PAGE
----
Anemia is major health problem throughout the world. It is associated with serious consequences including growth retardation, impaired motor and cognitive development, and increased morbidity and mortality. Estimates suggest that 47.4% of children are anemic globally. The magnitude of the problem in developing countries is high, since they are more exposed to various health and socioeconomic problems which are directly or indirectly related with anemia.
To assess the prevalence of anemia and associated factors among Children attended at Jimma Medical Center, South West Ethiopia.
An institutional based cross-sectional study design was employed from April 15 to 30/2016. Data was collected by face to face interviews by trained data collectors using pretested structured questionnaire. Descriptive statistics was used to analyze the data. Chi-square was used to identify the association between dependent and independent variables with p-value < 0.05.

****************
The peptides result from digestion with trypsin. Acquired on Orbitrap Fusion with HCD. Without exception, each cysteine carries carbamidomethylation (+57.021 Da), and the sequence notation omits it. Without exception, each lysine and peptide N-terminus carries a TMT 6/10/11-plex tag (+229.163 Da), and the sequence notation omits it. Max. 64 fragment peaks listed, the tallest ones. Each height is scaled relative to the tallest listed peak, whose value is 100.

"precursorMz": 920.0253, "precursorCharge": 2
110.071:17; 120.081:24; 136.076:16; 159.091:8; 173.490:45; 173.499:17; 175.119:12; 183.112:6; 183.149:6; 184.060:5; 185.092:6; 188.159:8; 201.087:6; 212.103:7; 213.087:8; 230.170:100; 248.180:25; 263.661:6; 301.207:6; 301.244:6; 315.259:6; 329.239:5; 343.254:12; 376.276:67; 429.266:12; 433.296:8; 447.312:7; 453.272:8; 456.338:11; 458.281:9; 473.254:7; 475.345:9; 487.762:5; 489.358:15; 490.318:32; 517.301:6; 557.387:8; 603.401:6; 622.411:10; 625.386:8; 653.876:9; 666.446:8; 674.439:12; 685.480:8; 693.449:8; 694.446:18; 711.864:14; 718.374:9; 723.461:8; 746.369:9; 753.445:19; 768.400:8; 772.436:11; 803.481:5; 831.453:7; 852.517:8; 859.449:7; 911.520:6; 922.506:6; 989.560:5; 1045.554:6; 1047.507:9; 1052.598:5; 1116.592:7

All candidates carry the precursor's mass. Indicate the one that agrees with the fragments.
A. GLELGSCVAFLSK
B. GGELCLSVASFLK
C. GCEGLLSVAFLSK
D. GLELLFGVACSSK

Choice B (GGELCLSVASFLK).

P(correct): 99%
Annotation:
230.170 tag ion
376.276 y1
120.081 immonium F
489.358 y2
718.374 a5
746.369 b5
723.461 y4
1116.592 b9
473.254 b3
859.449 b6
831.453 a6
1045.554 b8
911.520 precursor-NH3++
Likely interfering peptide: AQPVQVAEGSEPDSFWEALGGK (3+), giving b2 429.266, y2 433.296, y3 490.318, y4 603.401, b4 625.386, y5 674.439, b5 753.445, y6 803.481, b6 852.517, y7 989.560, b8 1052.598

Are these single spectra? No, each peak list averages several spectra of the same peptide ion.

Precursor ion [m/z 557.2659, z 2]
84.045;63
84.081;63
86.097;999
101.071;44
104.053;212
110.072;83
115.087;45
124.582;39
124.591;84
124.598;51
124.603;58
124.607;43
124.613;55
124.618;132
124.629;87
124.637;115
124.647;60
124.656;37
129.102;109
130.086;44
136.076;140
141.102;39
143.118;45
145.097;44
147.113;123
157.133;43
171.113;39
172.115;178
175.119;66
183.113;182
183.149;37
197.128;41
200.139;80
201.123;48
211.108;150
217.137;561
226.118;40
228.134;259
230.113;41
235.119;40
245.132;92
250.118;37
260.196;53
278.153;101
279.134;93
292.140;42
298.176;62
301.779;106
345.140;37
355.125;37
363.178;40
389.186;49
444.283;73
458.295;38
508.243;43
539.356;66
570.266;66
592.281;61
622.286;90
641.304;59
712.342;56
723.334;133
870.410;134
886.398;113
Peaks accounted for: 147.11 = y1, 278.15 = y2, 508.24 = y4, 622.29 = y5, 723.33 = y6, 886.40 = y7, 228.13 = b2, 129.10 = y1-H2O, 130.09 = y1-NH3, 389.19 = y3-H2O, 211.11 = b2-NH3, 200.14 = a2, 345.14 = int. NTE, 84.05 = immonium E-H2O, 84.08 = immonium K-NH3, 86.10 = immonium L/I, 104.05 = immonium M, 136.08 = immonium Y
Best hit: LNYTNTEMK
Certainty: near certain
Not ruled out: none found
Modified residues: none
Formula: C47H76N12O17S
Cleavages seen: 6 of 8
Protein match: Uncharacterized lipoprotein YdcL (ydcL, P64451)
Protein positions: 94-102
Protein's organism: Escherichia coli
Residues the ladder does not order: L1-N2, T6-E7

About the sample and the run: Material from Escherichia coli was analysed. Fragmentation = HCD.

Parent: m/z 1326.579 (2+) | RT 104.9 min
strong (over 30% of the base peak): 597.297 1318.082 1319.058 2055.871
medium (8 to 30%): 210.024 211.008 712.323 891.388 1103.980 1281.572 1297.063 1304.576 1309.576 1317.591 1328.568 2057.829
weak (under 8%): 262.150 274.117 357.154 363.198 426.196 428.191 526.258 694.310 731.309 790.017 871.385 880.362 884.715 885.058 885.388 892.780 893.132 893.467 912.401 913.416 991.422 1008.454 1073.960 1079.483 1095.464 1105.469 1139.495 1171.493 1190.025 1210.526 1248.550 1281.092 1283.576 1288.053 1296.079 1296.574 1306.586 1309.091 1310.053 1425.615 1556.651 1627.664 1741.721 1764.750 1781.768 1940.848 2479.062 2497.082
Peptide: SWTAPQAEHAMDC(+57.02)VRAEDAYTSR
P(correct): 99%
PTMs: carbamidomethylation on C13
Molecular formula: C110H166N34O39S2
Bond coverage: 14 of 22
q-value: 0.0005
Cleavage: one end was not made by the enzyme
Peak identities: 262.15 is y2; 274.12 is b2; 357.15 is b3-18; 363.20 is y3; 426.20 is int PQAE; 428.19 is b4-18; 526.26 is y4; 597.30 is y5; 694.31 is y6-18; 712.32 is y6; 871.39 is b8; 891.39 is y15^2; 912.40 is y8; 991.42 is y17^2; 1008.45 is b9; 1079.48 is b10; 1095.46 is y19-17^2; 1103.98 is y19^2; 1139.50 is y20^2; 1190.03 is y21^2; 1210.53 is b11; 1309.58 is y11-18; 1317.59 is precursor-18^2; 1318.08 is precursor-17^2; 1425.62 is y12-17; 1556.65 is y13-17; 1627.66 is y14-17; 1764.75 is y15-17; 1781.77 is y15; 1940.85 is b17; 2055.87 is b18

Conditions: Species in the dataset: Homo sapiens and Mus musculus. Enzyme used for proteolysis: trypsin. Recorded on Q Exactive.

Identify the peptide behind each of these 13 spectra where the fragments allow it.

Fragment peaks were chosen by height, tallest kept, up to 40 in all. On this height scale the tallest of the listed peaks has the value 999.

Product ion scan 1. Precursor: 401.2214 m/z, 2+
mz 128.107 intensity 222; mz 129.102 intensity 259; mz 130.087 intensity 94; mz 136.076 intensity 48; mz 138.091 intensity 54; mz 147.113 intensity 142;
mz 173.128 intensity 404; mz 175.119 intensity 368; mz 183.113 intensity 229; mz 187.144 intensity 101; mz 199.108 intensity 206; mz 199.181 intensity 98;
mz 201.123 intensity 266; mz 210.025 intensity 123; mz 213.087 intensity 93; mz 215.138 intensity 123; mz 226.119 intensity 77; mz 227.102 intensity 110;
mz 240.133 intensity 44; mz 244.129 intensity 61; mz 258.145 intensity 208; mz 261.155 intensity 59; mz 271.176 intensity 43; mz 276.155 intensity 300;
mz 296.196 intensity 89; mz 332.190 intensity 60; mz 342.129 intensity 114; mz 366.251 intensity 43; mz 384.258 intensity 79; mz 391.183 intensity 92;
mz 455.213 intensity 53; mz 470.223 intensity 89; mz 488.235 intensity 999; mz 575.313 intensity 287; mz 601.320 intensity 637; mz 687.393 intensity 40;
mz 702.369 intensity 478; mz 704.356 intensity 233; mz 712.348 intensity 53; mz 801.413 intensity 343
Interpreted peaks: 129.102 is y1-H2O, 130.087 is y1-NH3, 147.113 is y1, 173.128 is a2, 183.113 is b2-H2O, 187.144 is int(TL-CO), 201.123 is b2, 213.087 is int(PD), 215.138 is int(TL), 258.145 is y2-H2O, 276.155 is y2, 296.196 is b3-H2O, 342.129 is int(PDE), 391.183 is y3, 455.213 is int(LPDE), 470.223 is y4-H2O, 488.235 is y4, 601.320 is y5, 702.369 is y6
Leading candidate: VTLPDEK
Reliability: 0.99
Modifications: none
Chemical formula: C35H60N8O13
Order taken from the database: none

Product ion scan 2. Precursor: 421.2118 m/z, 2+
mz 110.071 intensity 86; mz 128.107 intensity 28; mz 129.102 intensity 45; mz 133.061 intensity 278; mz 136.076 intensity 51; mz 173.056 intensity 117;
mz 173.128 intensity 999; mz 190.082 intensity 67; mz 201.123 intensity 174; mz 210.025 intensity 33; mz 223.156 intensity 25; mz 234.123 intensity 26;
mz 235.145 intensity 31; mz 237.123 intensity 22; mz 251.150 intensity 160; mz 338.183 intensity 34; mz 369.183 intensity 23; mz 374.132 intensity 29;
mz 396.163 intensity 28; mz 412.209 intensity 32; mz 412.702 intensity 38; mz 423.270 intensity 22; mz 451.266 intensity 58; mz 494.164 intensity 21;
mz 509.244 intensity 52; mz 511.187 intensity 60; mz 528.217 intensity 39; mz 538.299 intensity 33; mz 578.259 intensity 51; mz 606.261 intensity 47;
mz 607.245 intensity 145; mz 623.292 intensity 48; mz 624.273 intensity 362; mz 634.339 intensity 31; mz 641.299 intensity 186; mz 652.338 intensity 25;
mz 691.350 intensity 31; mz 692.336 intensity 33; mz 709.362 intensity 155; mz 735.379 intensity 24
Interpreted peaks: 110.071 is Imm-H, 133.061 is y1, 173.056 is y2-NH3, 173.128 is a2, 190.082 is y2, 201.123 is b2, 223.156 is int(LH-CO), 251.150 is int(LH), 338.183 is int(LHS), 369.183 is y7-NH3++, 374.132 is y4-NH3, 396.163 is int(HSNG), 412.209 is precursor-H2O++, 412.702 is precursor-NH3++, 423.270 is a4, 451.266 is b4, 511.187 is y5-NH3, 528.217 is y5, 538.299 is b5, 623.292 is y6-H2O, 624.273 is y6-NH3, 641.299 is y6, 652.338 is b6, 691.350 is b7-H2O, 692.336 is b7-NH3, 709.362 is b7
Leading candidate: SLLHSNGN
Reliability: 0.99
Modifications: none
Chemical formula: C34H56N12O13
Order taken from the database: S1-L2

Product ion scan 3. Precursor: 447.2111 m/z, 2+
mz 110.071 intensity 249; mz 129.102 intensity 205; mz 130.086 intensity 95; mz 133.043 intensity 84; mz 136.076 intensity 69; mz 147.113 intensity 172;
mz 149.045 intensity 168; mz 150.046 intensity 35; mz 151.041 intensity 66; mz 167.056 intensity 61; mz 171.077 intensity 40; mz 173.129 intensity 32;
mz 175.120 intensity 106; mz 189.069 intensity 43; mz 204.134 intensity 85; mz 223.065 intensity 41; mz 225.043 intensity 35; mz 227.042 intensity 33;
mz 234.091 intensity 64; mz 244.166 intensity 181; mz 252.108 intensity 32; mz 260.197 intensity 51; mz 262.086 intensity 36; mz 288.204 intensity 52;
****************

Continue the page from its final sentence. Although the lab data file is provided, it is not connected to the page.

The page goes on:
From the total of 212 children involved in the study, 96 (45.3) were males and 116 (54.7%) were females with the mean age of the of 6 years. The overall prevalence of anemia was 95 (44.8%) of which 44 (20.7%) males and 51 (24.1%) females. The mean hematocrit was 29.3%. From the total observed children 55 (26%) had mild anemia, 31 (14.6%) had moderate anemia and 9 (4.2%) had severe anemia.
Generally, the prevalence of anemia has relation with illiteracy of mothers, reduced family income malaria and diarrhea of children, therefore it is better to encourage and practice partners on child health care and to improve it.